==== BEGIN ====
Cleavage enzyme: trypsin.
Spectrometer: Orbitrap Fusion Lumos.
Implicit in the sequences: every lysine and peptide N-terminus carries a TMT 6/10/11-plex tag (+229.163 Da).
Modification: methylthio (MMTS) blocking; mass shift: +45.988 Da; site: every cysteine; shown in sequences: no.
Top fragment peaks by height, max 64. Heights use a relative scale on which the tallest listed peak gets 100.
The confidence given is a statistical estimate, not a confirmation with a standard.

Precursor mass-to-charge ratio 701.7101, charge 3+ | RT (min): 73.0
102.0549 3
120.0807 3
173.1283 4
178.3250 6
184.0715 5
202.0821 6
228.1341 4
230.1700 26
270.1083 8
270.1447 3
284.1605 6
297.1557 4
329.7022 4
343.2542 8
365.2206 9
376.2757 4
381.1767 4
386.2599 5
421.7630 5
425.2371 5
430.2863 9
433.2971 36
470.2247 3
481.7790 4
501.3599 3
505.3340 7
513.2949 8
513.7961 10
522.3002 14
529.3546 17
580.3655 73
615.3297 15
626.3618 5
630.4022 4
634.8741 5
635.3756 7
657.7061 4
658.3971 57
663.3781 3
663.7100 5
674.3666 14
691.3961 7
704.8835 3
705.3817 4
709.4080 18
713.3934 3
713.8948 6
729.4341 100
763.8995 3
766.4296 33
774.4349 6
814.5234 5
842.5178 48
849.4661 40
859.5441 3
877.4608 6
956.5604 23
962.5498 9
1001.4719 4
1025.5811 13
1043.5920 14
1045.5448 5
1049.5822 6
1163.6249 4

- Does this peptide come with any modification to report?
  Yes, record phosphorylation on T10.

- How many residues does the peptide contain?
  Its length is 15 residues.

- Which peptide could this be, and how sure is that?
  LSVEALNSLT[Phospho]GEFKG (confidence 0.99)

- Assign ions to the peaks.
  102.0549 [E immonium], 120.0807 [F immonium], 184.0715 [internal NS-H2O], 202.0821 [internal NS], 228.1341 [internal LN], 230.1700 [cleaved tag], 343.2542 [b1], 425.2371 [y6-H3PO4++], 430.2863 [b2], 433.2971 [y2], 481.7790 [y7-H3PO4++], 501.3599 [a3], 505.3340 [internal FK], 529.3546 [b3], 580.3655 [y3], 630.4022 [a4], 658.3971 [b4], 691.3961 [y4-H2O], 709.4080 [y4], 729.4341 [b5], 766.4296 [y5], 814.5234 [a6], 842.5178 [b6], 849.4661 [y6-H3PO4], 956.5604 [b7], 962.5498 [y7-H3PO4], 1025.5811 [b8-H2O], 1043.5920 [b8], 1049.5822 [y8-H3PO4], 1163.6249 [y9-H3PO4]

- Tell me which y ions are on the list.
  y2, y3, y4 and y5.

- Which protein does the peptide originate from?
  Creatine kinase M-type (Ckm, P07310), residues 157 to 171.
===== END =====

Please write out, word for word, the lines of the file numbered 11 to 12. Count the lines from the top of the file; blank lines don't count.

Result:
178.3250 6
184.0715 5